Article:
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Edible Estates

Edible Estates Book Cover

Friday’s news that climate change is worse than we thought, has lit the fire under my feet, and gotten me to think anew about what it will take for us to make a sustainable world. With carbon dioxide in the environment now at levels not seen in 3 million years, a development that the scientist Maureen E. Raymo, of Columbia University’s Lamont-Doherty Earth Observatory, said “feels like the inevitable march toward disaster.” Of course, nothing is inevitable. We always have options, though at current rates of environmental degradation our options are rapidly narrowing, which is why it’s high time we all up our game — and by we, I mean me, because I’ve been twiddling my thumbs and making do with half-measures when nothing short of a fundamental shift in the way I live will do.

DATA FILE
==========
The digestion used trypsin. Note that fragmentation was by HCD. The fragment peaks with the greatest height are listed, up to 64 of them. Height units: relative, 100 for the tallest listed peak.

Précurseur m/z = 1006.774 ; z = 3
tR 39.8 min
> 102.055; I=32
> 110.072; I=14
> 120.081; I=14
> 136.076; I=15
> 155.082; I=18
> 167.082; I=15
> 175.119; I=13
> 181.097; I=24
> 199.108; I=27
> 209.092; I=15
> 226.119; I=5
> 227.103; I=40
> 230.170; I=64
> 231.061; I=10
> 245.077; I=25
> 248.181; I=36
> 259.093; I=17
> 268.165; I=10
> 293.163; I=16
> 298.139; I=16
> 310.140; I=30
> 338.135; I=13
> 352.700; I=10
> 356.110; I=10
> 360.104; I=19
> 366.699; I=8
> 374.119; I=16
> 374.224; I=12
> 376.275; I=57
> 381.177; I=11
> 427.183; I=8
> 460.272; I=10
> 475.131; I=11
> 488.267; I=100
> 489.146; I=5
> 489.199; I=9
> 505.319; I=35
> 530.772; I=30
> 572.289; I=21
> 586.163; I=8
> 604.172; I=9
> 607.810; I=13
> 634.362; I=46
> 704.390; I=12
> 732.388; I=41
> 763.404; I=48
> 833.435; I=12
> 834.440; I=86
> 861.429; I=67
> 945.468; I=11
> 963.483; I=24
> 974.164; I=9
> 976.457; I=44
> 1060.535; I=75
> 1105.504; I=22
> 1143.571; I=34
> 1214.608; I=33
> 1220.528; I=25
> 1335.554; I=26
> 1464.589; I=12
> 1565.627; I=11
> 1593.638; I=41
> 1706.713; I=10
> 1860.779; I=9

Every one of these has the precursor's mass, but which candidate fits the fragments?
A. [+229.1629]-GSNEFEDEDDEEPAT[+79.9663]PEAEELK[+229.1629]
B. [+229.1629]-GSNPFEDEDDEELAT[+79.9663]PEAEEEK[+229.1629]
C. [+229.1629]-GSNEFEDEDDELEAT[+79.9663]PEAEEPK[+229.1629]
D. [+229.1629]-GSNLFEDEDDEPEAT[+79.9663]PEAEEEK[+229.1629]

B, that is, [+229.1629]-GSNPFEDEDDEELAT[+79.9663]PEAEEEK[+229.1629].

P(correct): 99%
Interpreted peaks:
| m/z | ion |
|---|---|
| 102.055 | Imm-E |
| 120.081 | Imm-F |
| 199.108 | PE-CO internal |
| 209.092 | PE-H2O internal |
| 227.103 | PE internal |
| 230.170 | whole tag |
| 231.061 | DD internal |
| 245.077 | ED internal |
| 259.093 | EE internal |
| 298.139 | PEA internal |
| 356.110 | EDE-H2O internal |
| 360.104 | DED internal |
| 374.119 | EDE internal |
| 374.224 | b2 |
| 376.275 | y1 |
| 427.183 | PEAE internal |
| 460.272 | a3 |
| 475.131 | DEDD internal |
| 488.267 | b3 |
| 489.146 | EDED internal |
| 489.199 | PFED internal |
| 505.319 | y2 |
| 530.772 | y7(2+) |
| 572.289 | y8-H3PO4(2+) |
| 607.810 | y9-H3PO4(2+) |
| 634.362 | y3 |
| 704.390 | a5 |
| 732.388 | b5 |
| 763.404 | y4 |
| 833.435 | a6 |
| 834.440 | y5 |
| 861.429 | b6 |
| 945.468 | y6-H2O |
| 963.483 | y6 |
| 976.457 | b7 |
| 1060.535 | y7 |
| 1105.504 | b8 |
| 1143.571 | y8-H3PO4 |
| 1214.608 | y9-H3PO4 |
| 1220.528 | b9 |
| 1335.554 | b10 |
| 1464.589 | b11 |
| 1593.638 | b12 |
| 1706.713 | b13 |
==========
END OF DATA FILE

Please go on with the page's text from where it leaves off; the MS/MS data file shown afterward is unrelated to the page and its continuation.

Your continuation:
My commitment to myself, then, is to figure out a way to do better. It’s tied up with the project of trying to live better (by which I mean richer, deeper, and more profoundly fulfilled). I talk big, mind you. I have friends who uprooted their whole lives, sold their home and hit the road in an RV three weeks ago in order to work on farms around the country on their way to setting down more sustainable roots, perhaps in a retreat center cum sustainable community that they’re dreaming up. Compared to what they’re doing, my little inquiring is child’s play. But I am earnest. I want to continue a project I first started dabbling in twenty-four years ago when I explored vegetarianism, a ten year journey that brought me full circle back to being a (more enlightened form of) carnivore, and sunk bricks into my toilet tank to reduce the waste of excessive water flow. One avenue of exploration I’m excited about is Edible Estates, the brainchild of Los Angeles artist Fritz Haeg. Haeg’s idea is simple: turn lawns into edible gardens. A similar project, L.A. Green Grounds, founded by South Central Los Angeles-based “guerilla gardner” Ron Finley, who recently gave a rousing talk at TED — more about him soon — does for abandoned lots and the underused patches of land between sidewalks and streets what Haeg is doing for the venerable American lawn. 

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